Critics believe there's a little more to it, noting that reps pay weekly visits to local editorial boards in popular port cities to offer the industry's side of any issues that might arise. Skeptics may call that undue influence, but it's a tactic that some public relations experts recommend as part of an overall strategy for managing reputational risk.
"The media are not your enemy," said Michael Hatcliffe during a session on the subject at the recent Risk and Insurance Management Society Inc. conference. Chicago-based Hatcliffe, executive vice president, U.S. corporate practice, at Ogilvy Public Relations, tells clients to make nice with the media on sunny days, so that they'll have friends when the stormy days roll in.
Individual cruise lines, though, don't always toe the p.r. line. Many critics, for example, felt that cruise lines were slow to react when reports of widespread norovirus outbreaks began to surface. Not so, says Fay. Just cautious and avoiding a knee-jerk reaction.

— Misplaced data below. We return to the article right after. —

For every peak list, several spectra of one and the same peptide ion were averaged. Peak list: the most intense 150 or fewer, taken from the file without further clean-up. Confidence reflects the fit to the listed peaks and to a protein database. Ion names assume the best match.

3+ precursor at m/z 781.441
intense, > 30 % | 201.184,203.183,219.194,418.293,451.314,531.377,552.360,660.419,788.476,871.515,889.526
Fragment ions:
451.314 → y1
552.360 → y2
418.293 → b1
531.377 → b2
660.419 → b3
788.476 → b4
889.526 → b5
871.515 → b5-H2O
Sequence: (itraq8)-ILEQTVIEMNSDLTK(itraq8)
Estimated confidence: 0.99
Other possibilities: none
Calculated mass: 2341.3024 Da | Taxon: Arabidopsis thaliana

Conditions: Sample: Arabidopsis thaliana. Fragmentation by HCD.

"The media tends to sensationalize a lot of things," says Fay. "The norovirus and other issues that have occurred over the years were wrongly attributed to the cruise industry. I think whenever anything happens we basically just have to . . . do the homework, find out what the real issue is and go to the media with the real story."
Still, it's easy to see where even a short period of silence could send the wrong message.
"The cruise lines do not want bad things to happen to their passengers," said Charles Lipcon, a lawyer with Miami-based, maritime-specialist firm Lipcon, Margulies & Alsina, in a February interview with the Miami Herald. "But when something goes wrong, they take it as a bad press kind of thing--let's hide the ball, and hopefully people won't hear about it."